A laminate (a.k.a over-laminate) is a film of clear adhesive vinyl that is applied over the print in order to protect it. “Protect it from what?” you may ask. From the elements.
All signs that are used outdoors need to be laminated. Otherwise, the ink will fade away under the continuous bombardment of sun rays, the repetitive pelting of the rain, and the unrelenting attacks from the wind. The end result, if left without lamination, is an old, beaten-up sign, that reflects poorly on your business and gives it the feeling of being “old”— an impression you want to avoid.
Inks are chemicals that are “injected” in the middle of the vinyl layer (under the surface), where they lay protected from gentle forces such as rubbing and gentle rays such as artificial light. Therefore, indoor signs don’t need to be laminated since they are usually exposed to kinder elements relative to their outdoor cousins.
Lamination takes time, efforts, and special machines. Therefore, laminated vinyl signs cost more than their non-laminated cousins. Even in the age of digital flatbed printing, lamination (by adding clear cover ink over colorful ink) is still cost more.
If you’re used to paper printing, you probably have used a warm laminator, at school, at your work, or even at the local printing shop, in order to cover the paper document and protect it from water. Usually laminated paper documents are used as menus in restaurants, or even reusable documents in the doctor’s office, where the patient has to sign the same document every visit. You’ve probably noticed how the end result of the lamination is a rigid product.
Vinyl sign laminate remains flexible after application since it’s usually applied cold (no heat is required). It’s hard for the untrained eye to tell if a vinyl is laminated or not. That’s why you need to ask your printing shop whether the quote they give you is for a laminated or non-laminated final product.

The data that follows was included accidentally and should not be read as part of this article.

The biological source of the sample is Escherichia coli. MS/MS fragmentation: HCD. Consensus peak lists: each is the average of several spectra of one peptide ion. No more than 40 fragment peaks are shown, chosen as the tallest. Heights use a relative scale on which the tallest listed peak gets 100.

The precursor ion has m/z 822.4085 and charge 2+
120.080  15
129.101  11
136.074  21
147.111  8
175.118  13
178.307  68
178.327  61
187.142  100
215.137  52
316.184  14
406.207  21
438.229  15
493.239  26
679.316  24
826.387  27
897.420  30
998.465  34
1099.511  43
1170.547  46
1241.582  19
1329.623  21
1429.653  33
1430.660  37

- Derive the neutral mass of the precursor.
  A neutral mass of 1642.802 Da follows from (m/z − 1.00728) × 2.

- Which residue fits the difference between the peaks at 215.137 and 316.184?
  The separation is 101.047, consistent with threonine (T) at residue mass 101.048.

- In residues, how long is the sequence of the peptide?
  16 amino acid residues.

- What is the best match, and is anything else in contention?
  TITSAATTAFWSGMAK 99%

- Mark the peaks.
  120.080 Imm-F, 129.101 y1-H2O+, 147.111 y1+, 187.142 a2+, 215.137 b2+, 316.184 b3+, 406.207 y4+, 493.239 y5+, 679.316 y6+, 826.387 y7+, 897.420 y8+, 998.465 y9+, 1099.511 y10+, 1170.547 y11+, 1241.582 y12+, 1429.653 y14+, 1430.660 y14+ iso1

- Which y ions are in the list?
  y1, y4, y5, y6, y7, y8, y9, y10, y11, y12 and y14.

The laminate comes in matte and gloss finishes. The gloss finish is shiny and alluring. The problem is it’s also reflective, which makes it troublesome for image display. For instance, if you display a picture of clothes on a window, the reflection of the light off the gloss laminate will obscure the details and force the eyes to ignore the picture. The matter that may render the sign obsolete. That is where the matte finish comes to play a role. It looks dull and doesn’t reflect the light, which makes it suitable for image display.
Colored cut vinyl, which is used in car and window lettering, doesn’t need lamination since its color is a pigment that’s added to the vinyl during the manufacturing process rather than a droplet of vulnerable ink embedded under the vinyl surface under pressure. These pieces of color vinyl are easier to handle, but limited in color and cannot create a gradient.
Lamination is not limited to large signs. All stickers and labels that are going to be exposed to the sun or to water also need to be laminated. This rule applies to car stickers, car decals, bottle labels, and even car wrap. Perf vinyl (often used in window graphic at nail salons and spas) need to be laminated when it is applied over side and rear windows of wrapped vehicles.
Therefore, when you print a sign for the outdoors make sure you get a quote for a laminated vinyl. If you want your customers to pay attention to the details of the displayed image on the sign you need to choose matte laminate. For the indoor you don’t need to laminate unless you think the sign will be exposed to sun light (through a window) or water (such as a waterfall or mist). In these cases, choose matte laminate as well regardless of whether the details are important or not. Indoor signs are notoriously reflective of the ambient light around. Matte laminate can eliminate this problem and makes the vinyl sign look elegant.